• Platform: The manner in which your business delivers media content. Examples of platforms include radio and television advertisements, social media posts, websites, blog posts and press releases.
     
  • Revenue percentages: Most businesses have different sources of revenue, unless they only sell one product. Revenue percentages refer to the revenue that each product or service generates for the business. Keeping track of this metric can help you see changes in consumer spending habits and/or market or industry trends.
     
  • Stakeholders: Any group inside or outside of the business that has a stake in its performance. Such groups include employees, customers or clients, the surrounding community and shareholders.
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Have You Hired One of These Web Designers?

This is actually an article I wrote 3 or 4 years ago, but I came across it when I was looking for content for a clients newsletter and though I would share it with you.. It's a fun run through of some of the unique "characters" we run into in the web designer/developer world. If I missed a type l let me know in the comments.

1. The Human Flash –

This individual believes that every website should be flash. They will tell you that NOBODY uses html anymore. They will justify the website costing 5-10 times as much to do everything in flash by saying that it will look a LOT cooler.

2. The Dark Horse -

Will only do black backgrounds and white text. Doesn't really care that your target audience isn't 18-25 year old Goths or gamers. Designs the site the way they like it.

3. The Microsoft Manipulator -

Yep I'm picking on everybody – The Microsoft Manipulator will always go for Microsoft based tools without reviewing the actual customer requirements. He'll also refuse to make sure that his web site works on Firefox or a Mac stating they SHOULD be using Internet Explorer.

 4. Egomaniacial Coder –

This individual feels that they need to write everything from scratch and charge you for it. – warning sign – he tells you that the e-mail programs out there are all designed wrong and that he is going to write a new one for you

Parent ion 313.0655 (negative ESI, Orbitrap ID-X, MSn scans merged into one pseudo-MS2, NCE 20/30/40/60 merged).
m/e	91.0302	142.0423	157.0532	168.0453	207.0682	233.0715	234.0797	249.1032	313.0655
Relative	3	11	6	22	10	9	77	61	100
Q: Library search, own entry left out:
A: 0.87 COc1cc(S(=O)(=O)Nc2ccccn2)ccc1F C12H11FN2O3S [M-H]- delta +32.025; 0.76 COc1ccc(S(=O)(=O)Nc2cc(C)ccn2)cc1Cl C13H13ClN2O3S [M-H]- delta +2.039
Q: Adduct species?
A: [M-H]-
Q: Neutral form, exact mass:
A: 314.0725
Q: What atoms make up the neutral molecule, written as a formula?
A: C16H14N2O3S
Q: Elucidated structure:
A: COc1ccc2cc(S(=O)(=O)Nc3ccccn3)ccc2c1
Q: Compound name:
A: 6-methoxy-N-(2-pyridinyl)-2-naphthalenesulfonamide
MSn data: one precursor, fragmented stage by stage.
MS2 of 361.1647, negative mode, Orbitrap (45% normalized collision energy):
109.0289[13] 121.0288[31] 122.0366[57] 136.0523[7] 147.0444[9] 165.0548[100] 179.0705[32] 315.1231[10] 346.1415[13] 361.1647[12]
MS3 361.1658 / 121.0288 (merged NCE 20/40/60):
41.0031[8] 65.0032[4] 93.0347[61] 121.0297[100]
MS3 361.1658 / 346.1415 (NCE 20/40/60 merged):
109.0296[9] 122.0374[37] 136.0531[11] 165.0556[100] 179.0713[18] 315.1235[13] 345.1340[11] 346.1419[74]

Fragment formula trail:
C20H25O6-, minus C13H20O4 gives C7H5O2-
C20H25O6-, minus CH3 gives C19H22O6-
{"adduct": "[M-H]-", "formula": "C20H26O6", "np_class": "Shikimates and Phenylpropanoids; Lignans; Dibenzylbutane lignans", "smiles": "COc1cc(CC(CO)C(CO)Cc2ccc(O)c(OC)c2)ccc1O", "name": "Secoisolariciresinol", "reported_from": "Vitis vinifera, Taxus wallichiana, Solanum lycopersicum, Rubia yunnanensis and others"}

5. The Widget Warrior -

this individual will fill your page up with so many widgets and spinning objects that it will take a week to download on the average home PC – Famous phrase – it works fine on my machine

 6. The Mac Maniac -

This individual believe that Microsoft is the enemy and will tell you that at every turn. They are welcome to their opinion. But since most of the world uses Internet Explorer it REALLY IS important that it displays correctly on IE. Phrase to watch out for, Well everyone should be using a Mac…it's better

 7. The Linux Lackey –

This individual is the geekier, less hip version of the Mac Monster. He also believes that Microsoft is the enemy, everything should be open source and everyone should be using Opera or Firefox for their browser.

 8. The Bored B.A. –

they've found that the only way that they can make a living with their Art degree is to do websites. Warning signs – they tell you that they have a wonderful inspiration for your web design as they pull out the watercolors or pencils….

 9. Jeremy – 

The neighbor kid, friends' kid etc – He's usually named Jeremy. He had a class in html in high school and has built a one page website. The biggest issue with these kids is that they are usually a combination of several of the above without and real knowledge or direction.

10. The Cranky Copywriter -

"Images are a waste of space — copy is what sells"

11. The Lazy Layout artist –

Every one of their websites looks exactly alike

12. Last but not least … The Perky Perfectionist –

They are ALWAYS "almost" done…kind of like this list of the top 7, I mean 10, I mean 12 Scariest Web Designers!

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PayPal What are you thinking???

Dear PayPal

I'm thinking about breaking up with you.

We've been together for almost a decade. A decade where I've bought and sold 10s of thousands of dollars of items using your service. I've loved the simplicity and the security that you provide me when I make purchases from people I don't know all over the world. I love how you make it easy for me to sell things online without having to go through setting up bank processing.

I evangelize you to friends, family, students and clients.Recommending that the simplicity that you provide far outweighs the higher transaction fees when selling and that the security you provide when ordering is unparalleled.